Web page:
Offline MaxThePanda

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Re: Racing Panda's Road to Amageza!
« Reply #265 on: September 17, 2014, 02:04:36 pm »
My body hurts all over.

The downside of browsing Youtube in idle moments, is you come across perverted shit like this: http://www.youtube.com/channel/UCJAvmhgP0h1AEKY8vTEJPJg

And then you remind yourself that you bought a lowly KDX earlier this year in order to trash it and learn skills you were too scared to, and couldn't afford to (or had too much respect for the machinery to) learn on a big bike. In the dry words of the Aussie narrator:

Quote
You came into this world screaming, and covered in blood, so it's only appropriate to take every opportunity to engage in a sport which will give you every chance of leaving it the same way!

(Or something like that.)

These boys are devotees of The Jarve, otherwise known as "His Holiness, May His Name Be Praised" and other appropriate titles. Basic principle: if yo wanna learn to ride fast, mofo's, learn to ride slow. They advocate trials techniques as the ideal cross training for enduro riding. And by virtue of the same logic, enduro skills as the ideal cross training for rally riding. So - vis-a-vis - trials training as the ideal development for rally riding. Yadda yadda.

So, I've dragged myself off to Zone 7's enduro-cross track the last two weeks - the tight little part on the side with tree trunks across the path etc. - and attempted to learn how to ride this stuff. I still can't balance standing on the bike for more than a few moments with the engine off, but that's cause I'm a bit, well, shit. But after a few tumbles and being thrown over the bars once or twice, I am now proud to say I can sort of get around that track, after a fashion.

I'm not brave enough yet to try the vertical tractor tyres, or the huge tree stump with roots coming out. But come hell or high water I will. Soon. 45 days and counting...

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Re: Racing Panda's Road to Amageza!
« Reply #266 on: September 17, 2014, 03:15:30 pm »
 :laughing4: We had a 12yr old girl go over that vertical tractor tire at Toni Jardine's Ladies training day  :P  :o

Sorry, just had to share that  :imaposer:
« Last Edit: September 17, 2014, 04:53:47 pm by Buff »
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Offline LoopSoosStroop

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Re: Racing Panda's Road to Amageza!
« Reply #267 on: September 17, 2014, 03:21:00 pm »
Hahaha, good stuff, where's the vids?

I'm also starting to lean towards the slow/enduro stuff. Partly because it's cheaper than ralley, but mainly because it's safer. I'm a bit of a pissie, not too fond of speed. I've got kids, hehe.

Will sell my TTR after the Amageza and probably get a 200/250 2 smoke, do some enduros and get my skills up.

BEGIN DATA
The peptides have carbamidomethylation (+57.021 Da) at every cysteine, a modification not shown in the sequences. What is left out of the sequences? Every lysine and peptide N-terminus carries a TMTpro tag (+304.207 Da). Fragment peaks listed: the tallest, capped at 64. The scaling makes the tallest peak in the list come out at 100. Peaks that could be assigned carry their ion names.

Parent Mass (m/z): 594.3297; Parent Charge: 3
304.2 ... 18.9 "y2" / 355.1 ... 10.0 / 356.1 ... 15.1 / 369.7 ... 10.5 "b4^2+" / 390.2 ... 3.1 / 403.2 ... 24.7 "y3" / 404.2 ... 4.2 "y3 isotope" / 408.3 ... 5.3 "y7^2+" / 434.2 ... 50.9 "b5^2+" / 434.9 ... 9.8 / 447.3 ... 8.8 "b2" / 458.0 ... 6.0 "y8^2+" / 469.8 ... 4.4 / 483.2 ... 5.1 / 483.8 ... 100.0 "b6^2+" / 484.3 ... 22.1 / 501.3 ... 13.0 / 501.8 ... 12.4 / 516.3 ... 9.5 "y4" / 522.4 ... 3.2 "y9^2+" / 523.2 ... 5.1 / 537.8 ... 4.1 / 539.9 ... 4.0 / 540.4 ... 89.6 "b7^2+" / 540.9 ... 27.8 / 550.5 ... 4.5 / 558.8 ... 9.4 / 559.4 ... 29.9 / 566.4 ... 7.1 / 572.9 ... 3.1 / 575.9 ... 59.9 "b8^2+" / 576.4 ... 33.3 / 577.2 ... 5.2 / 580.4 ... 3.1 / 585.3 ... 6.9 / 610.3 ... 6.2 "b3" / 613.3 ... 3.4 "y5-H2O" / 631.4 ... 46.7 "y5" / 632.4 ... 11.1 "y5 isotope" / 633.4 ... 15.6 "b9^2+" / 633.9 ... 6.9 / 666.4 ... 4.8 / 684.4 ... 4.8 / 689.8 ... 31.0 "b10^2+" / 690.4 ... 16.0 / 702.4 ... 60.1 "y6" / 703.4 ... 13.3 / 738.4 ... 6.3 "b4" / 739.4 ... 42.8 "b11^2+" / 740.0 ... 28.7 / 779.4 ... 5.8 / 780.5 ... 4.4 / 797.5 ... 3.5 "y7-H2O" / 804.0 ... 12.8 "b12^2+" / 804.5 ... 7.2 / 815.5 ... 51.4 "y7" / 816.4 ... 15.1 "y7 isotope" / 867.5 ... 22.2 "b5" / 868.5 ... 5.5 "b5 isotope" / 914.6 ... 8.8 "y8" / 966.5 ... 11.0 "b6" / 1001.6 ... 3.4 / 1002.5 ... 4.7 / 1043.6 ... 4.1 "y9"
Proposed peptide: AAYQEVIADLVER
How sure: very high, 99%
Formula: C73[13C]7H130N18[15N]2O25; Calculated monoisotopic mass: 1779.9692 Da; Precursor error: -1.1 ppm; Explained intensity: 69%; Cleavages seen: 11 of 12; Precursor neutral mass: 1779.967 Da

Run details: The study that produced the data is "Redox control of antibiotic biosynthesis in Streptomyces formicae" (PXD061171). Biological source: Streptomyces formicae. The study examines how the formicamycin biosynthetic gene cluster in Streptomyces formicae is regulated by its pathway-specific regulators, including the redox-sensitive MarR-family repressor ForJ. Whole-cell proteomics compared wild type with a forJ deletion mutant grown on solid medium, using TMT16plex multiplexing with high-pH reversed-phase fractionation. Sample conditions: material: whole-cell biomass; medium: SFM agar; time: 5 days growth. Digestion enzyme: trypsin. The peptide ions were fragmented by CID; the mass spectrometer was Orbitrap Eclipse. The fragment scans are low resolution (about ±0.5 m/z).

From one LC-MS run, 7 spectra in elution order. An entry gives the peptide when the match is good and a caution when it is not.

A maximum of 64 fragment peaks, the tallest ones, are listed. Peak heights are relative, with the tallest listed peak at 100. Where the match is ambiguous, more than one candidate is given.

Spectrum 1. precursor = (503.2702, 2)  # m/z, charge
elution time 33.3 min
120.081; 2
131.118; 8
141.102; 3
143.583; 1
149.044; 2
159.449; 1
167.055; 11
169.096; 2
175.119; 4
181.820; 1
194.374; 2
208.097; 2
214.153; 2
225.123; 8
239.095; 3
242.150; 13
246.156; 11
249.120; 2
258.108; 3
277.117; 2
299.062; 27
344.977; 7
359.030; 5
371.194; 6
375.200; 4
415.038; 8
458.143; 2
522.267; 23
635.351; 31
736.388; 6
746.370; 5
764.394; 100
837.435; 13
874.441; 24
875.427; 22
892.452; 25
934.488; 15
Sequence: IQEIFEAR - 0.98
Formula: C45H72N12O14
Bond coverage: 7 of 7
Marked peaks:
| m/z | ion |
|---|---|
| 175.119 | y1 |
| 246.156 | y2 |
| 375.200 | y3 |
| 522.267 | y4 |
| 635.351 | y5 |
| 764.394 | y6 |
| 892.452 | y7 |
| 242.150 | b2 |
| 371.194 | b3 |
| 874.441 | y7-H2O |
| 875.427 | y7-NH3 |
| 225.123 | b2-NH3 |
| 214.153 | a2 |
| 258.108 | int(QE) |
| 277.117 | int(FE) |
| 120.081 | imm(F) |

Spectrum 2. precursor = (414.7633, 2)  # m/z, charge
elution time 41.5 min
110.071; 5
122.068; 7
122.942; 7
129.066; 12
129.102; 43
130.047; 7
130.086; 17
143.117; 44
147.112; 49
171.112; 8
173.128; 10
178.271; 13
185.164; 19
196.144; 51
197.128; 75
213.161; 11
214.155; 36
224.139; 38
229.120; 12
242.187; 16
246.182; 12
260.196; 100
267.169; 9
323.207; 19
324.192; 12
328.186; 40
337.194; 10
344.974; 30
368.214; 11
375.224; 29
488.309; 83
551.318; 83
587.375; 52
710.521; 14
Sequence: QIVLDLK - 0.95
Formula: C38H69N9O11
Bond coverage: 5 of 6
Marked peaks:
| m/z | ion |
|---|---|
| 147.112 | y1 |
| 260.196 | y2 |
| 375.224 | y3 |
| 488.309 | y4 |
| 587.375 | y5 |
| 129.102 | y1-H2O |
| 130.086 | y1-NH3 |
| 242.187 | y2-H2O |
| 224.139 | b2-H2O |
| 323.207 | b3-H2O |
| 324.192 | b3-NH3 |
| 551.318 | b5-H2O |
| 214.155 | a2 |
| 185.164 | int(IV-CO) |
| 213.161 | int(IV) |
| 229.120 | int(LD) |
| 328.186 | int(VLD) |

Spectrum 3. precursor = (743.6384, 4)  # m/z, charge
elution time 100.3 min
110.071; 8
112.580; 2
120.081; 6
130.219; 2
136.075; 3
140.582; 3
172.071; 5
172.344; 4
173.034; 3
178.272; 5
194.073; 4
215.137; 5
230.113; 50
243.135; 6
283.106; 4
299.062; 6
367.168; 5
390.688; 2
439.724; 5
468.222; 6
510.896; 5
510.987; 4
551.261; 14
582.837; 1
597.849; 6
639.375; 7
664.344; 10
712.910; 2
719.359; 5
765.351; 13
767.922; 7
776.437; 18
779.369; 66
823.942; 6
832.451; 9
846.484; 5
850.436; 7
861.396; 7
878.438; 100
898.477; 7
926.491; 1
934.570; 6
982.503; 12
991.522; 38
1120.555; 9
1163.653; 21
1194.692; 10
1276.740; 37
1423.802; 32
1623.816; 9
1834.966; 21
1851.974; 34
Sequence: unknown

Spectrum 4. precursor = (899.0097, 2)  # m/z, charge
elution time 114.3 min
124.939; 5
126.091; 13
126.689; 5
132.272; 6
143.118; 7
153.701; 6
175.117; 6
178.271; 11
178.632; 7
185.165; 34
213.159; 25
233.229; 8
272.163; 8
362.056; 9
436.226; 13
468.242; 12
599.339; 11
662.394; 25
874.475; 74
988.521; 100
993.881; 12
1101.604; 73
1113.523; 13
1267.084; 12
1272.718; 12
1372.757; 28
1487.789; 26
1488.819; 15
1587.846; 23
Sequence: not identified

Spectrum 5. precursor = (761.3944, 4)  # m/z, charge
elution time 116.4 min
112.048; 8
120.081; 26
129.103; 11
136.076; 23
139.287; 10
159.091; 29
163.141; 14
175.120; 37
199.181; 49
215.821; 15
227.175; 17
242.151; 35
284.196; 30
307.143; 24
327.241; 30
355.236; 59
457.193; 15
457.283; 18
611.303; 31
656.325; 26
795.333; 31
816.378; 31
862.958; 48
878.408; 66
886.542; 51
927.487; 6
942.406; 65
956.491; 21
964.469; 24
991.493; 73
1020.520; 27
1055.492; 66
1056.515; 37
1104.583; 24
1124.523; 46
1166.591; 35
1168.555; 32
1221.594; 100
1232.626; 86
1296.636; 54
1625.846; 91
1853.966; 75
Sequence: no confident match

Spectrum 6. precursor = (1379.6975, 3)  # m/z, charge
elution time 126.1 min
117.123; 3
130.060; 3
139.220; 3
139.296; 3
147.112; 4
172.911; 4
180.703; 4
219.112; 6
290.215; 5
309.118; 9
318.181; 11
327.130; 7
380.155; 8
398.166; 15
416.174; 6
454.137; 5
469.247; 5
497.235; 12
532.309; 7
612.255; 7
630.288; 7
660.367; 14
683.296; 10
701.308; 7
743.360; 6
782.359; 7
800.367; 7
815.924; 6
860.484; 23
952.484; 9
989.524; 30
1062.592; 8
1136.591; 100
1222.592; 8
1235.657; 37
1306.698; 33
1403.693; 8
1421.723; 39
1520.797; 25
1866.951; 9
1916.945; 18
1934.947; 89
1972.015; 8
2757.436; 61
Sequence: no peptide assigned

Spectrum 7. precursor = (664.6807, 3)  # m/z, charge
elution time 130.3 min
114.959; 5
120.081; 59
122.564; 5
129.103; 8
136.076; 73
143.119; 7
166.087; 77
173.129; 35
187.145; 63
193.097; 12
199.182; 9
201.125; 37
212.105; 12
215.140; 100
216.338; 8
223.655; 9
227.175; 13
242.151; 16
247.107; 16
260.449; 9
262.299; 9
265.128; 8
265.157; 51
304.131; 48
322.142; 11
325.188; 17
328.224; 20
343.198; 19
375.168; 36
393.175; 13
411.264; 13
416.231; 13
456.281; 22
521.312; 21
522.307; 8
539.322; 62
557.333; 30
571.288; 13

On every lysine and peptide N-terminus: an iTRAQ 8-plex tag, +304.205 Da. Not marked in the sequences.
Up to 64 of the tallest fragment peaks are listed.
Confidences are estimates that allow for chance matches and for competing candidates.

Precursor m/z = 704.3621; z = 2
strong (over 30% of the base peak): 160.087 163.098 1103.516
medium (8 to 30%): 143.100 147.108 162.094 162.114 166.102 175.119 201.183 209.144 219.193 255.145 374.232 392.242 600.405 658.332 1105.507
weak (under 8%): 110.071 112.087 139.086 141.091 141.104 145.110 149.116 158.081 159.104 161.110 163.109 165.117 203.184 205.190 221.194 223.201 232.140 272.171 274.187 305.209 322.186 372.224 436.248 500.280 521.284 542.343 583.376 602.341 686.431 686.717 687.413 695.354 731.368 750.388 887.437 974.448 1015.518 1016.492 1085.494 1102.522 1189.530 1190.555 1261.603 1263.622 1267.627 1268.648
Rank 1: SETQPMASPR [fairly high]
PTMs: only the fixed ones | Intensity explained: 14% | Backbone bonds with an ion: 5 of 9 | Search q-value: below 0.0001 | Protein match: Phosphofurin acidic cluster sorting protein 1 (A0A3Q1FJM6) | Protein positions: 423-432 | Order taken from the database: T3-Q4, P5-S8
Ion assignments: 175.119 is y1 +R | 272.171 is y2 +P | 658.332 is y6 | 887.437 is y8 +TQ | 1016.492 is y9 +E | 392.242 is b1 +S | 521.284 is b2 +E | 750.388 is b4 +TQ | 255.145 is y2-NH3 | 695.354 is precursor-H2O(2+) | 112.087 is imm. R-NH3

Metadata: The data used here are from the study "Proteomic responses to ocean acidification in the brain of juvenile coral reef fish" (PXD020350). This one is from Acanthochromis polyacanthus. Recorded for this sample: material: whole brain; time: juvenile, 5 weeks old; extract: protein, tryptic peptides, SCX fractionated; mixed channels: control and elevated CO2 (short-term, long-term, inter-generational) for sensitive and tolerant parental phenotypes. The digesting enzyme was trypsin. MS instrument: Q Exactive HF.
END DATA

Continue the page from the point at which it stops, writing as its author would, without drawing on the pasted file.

I'm also getting off the road at the same time. There is just no way to ride a motorbike safely in Gauteng. Once you get on a bike the hooligan in you takes over, there is no stopping it. Weaving between cars, popping the front onto the pavement etc. I'm not a believer in the "he died doing what he loves" thing. Just not worth it anymore.

Anyways, hijack off.
 

Offline BlueBull2007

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Re: Racing Panda's Road to Amageza!
« Reply #268 on: September 17, 2014, 03:35:22 pm »
I'm also starting to lean towards the slow/enduro stuff. Partly because it's cheaper than ralley, but mainly because it's safer. I'm a bit of a pissie, not too fond of speed. I've got kids, hehe.

Hang on a second...Rally hardly involves any traffic at all if youre doing it right. :scratch: Unless you mean the racing part of it. But racing  at full gas is not wise in a rally because you will likely miss a turnoff or a danger in the road book.

And you have a road book telling you where to slow down.

« Last Edit: September 17, 2014, 03:36:41 pm by BlueBull2007 »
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Offline Beserker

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Re: Racing Panda's Road to Amageza!
« Reply #269 on: September 17, 2014, 03:40:50 pm »
My body hurts all over.

Maybe an age thing, getting married an' all.

Even 9 year olds does not have a problem with it.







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Offline BlueBull2007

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Re: Racing Panda's Road to Amageza!
« Reply #270 on: September 17, 2014, 03:42:20 pm »
That makes me tired just looking at it. If we have that kind of obsticle 500km into Day 2 Im going afkak big time. :P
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Offline LoopSoosStroop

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Re: Racing Panda's Road to Amageza!
« Reply #271 on: September 17, 2014, 03:48:56 pm »
Hang on a second...Rally hardly involves any traffic at all if youre doing it right. :scratch: Unless you mean the racing part of it. But racing  at full gas is not wise in a rally because you will likely miss a turnoff or a danger in the road book.

And you have a road book telling you where to slow down.

Full gas is relative, 120kph on dirt for one man might be slow, for me it's faster than I want to go. Even the GOC's are too fast for me.

To train with a ralley bike you have to ride a lot on the road as well, it's not just the race itself.
 

Offline Dwerg

Re: Racing Panda's Road to Amageza!
« Reply #272 on: September 17, 2014, 03:51:24 pm »
That makes me tired just looking at it. If we have that kind of obsticle 500km into Day 2 Im going afkak big time. :P

You and me both bud. I could barely manage 50kms at De Wild last weekend  :lol8:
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Re: Racing Panda's Road to Amageza!
« Reply #273 on: September 17, 2014, 03:58:43 pm »
That makes me tired just looking at it. If we have that kind of obsticle 500km into Day 2 Im going afkak big time. :P

You and me both bud. I could barely manage 50kms at De Wild last weekend  :lol8:

Yous are not looking properly - where you see a tree, I see a road right next to it  :ricky:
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Re: Racing Panda's Road to Amageza!
« Reply #274 on: September 17, 2014, 04:52:38 pm »
That makes me tired just looking at it. If we have that kind of obsticle 500km into Day 2 Im going afkak big time. :P

 :imaposer: Oh boy, the medical tent is going to have its hands full in the evenings  ;) Reading some of Alex reports, you guys are going to be going down more than one or two riverbeds... and they normally have rocks in them, BEEG WOCKS  ;) :imaposer:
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Offline markdiver